“We pushed ourselves to elevate the experience, which we definitely didn’t embody,” they wrote. “We didn’t even have the money to go to Aspen to check out the hotel, and we knew there was simply no way we could offer a free event, especially with the global economy plummeting and very few sponsors were willing to chip in. We were on the hook for hundreds of thousands of dollars and could no longer cover losses of that scale with credit cards. But we were so excited we didn’t gut-check any of this with our former attendees.”

They sent out an email with the announcement that this time not only did attendees have to pay their airfare, there was a $3,000 charge to participate. They received an immediate backlash for their arrogant assumptions, including the impression that the four were exploiting the lists of friends that participants had given based on the events being free.

President Barack Obama saved them in February 2009. Elliott received a call from a friend in the White House tasked with bringing together a symposium of 40 influential CEOs under 40 to help him understand the issues faced by entrepreneurs and tech companies during the economic crisis. It was to occur in a week, and there was no budget to get this done, so in desperation, he turned to Bisnow for help. Recognizing the enormous risk and reward opportunity, he agreed to take over the project and Summit pulled it off, recruiting attendees that included Evan Williams, CEO of Twitter, and Tony Hsieh, founder of Zappos. 

With more credibility, Summit turned to those who had signed up for Aspen and asked them to help introduce them to their networks, gradually building up more commitments. They were also referred to Elizabeth Gore, who was head of global partnerships for the United Nations Foundation. She helped them make two critical changes in their approach to the events: getting more women involved and using auctions to raise money for great causes. With 120 in attendance at Aspen, $250,000 was raised for charity.

Barely making a profit, the Summit founders decided they needed to do an event in New York City to get more traction and took a tiny apartment in Lower Manhattan with children’s bunk beds. They set up to seven meetings a day and hosted dinners, where they had to pass the hat to pay the bill. Former President Bill Clinton’s foundation had heard about their White House miracle and was open to having him be the speaker at an event in June 2009, if a $250,000 donation was made. 

The catch was that to get 80 people to attend after the email fiasco they felt they needed to make it free. They planned to meet their financial obligation through a combination of getting backers to donate and doing an auction. The night of the event, they were still $150,000 short. After Clinton spoke and took questions, he left and some of the crowd started out the door, so the founders frantically started the auction to get their attention and it just managed to cover the goal.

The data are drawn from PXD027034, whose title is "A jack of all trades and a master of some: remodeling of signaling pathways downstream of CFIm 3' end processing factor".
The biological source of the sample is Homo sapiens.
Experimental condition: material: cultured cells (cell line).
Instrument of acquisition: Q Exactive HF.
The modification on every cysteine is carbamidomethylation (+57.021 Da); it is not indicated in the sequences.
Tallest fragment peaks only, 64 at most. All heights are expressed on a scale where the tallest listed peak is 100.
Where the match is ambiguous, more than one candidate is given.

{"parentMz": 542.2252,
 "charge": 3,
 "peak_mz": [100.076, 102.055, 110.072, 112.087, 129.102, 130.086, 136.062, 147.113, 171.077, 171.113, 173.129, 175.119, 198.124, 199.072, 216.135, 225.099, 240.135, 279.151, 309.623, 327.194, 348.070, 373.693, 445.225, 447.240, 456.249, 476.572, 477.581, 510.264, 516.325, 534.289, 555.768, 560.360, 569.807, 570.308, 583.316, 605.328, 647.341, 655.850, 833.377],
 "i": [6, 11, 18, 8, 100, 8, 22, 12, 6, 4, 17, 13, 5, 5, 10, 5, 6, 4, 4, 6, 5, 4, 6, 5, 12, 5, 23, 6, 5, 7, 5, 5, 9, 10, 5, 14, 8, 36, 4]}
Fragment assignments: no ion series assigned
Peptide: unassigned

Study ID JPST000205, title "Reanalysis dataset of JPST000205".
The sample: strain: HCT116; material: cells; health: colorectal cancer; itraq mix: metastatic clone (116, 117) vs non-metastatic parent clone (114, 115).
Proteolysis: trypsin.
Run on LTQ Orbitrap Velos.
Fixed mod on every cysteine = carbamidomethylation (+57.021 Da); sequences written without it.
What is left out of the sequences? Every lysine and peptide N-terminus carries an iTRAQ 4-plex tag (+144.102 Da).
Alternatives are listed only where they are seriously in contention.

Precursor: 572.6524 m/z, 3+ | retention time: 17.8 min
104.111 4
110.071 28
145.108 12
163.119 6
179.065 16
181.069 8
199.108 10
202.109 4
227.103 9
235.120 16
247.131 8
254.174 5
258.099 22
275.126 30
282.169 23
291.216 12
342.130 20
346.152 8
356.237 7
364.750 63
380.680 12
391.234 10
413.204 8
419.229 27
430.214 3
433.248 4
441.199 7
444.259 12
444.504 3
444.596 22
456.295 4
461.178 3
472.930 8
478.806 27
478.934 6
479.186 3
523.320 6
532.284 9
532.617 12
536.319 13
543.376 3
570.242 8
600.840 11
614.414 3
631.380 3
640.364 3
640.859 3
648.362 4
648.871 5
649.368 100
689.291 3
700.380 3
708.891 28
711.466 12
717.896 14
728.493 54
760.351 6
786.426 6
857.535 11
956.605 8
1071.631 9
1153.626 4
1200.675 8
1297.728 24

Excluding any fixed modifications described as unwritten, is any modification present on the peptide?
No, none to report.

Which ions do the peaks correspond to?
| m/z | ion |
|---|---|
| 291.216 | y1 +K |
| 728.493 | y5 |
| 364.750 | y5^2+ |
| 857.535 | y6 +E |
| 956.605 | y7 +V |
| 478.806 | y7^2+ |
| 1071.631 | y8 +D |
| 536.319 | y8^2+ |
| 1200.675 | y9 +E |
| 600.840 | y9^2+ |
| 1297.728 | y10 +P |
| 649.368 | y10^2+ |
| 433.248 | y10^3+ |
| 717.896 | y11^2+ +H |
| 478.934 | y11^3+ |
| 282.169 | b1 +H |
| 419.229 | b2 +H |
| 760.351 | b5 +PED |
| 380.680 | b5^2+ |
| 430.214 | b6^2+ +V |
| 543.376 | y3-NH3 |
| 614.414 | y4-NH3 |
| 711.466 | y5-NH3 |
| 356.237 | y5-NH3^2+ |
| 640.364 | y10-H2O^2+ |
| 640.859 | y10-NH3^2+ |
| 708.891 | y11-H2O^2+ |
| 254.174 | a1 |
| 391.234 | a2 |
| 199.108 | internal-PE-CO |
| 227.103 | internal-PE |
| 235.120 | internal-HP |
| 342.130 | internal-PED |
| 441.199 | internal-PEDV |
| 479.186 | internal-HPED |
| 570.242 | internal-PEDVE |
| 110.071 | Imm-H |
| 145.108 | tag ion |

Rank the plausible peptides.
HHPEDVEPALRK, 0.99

To try to provide a setting that would draw more women, Summit set its November 2009 conference at the Ritz-Carlton in Miami’s South Beach and set the limit at 250. Elizabeth Gore helped with the programming that included “Empowering Women Right Here, Right Now.” 

The May 2010 event was in Washington, D.C., and with 800 attendees and speakers, including Mark Cuban, John Legend, and seven astronauts, Summit earned enough profit to make another bold move.

Despite zero experience working with a cruise ship, they booked one for the first Summit at Sea, leaving from Miami Beach in May 2011. They booked Branson as speaker, but the logistical problems kept getting bigger before the ship left the harbor. Among them, its Internet service was extremely slow and would cost $300 per person. Satellite service was far too expensive, so they installed servers to create an onboard intranet, but it was a nightmare process, and on the cruise, it didn’t always work.

“Then something unfolded that none of us could’ve expected,” they reported. “Participants realized how much their phones distracted them from real human connection, and they loved that they could be fully present, surrounded by strangers who were quickly becoming friends.”

Building a Community on the Summit

While continuing to plan conferences, the founders had begun thinking about a permanent home where they and their friends could rear families and create an intentional community around their values. They were told to check out Powder Mountain, an obscure ski resort in the small town of Eden, Utah (west of Salt Lake City —Park City’s resorts are to the east). Its residents had resisted having it developed into a major commercial skiing destination under prior owners and had sued the new ones in a case that had reached the Utah Supreme Court.

“It felt like we were entering a national park,” they wrote about their first visit. “Thousands of aspen trees crawled up the mountains on both sides of us. A rushing creek with crystal clear water flowed past as we snaked up the meandering road to the top.”